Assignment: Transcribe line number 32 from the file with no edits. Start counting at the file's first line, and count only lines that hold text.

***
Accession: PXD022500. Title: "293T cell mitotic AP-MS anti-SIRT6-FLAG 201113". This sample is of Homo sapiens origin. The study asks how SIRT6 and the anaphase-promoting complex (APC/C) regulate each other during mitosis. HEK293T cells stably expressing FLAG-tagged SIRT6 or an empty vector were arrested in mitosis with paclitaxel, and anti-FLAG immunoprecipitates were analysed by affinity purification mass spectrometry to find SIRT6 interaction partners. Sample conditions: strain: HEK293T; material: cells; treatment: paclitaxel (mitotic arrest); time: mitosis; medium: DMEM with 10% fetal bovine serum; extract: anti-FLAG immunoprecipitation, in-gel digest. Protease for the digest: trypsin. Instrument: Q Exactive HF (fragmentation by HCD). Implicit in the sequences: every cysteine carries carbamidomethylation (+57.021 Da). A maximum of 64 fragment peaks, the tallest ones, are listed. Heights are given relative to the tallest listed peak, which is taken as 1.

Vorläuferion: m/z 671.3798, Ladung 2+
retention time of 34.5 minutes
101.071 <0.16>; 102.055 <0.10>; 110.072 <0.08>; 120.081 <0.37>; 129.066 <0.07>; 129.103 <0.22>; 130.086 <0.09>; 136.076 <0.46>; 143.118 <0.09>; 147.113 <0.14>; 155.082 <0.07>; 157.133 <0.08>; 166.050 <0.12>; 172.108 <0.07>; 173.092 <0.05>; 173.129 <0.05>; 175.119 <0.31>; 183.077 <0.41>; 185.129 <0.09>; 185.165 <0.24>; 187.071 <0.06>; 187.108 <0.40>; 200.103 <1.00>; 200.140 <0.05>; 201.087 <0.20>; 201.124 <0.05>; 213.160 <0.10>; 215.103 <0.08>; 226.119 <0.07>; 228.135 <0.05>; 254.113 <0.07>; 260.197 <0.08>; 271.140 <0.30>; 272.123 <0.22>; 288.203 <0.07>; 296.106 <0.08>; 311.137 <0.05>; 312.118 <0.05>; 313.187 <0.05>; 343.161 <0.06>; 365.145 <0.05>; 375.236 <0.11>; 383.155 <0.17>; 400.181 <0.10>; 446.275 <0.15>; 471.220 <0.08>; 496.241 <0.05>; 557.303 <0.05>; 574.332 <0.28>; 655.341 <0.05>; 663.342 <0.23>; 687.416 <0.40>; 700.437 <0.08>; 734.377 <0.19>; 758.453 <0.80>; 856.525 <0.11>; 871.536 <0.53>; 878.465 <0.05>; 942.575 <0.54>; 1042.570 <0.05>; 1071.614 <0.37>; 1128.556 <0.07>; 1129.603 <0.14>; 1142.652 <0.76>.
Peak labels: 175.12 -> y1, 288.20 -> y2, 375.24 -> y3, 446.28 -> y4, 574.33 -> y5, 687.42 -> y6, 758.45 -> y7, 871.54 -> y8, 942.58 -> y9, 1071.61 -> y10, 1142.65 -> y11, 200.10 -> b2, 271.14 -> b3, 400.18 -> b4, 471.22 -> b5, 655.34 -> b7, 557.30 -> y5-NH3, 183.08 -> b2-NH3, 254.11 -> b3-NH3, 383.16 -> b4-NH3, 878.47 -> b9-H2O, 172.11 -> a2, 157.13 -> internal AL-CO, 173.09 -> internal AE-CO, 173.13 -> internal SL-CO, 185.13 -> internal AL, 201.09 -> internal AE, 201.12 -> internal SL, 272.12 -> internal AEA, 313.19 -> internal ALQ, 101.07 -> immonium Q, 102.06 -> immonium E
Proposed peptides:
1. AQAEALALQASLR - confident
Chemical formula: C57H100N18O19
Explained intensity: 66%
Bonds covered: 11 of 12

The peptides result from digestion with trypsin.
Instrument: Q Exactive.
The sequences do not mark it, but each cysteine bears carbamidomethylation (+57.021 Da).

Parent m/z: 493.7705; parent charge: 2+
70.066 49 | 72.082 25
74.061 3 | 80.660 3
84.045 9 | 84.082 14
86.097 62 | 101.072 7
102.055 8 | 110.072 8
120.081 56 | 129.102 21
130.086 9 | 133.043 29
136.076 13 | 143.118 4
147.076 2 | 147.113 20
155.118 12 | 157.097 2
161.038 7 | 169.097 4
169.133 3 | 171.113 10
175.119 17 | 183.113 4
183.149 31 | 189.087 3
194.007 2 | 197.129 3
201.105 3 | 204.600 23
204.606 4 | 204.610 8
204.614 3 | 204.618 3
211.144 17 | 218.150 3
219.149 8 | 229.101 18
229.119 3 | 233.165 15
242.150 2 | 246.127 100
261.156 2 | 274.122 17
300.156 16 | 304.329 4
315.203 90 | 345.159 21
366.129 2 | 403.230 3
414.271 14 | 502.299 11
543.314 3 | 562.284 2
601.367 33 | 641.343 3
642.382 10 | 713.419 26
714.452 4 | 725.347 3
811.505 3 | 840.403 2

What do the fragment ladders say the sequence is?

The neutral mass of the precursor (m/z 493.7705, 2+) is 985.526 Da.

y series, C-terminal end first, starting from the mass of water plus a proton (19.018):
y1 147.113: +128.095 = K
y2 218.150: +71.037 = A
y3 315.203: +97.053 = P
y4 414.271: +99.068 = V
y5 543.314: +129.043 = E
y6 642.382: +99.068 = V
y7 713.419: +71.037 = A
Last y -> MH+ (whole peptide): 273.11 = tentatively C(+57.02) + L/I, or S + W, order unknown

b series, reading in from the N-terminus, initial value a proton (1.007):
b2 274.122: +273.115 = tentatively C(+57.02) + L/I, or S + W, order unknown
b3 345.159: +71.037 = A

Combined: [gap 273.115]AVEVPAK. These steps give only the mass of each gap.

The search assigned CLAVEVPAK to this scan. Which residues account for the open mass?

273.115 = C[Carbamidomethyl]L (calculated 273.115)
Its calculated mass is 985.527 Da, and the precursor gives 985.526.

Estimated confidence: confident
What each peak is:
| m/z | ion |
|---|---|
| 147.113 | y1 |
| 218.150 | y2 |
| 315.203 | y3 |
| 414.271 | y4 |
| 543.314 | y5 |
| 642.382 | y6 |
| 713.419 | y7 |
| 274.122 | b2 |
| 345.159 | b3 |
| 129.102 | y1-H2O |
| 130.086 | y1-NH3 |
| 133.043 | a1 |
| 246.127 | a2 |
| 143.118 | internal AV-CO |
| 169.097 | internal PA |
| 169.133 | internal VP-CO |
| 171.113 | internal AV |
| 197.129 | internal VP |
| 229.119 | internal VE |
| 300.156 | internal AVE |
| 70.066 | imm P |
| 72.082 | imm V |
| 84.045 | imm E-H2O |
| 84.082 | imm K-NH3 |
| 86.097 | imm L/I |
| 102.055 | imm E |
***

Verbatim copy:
204.614 3 | 204.618 3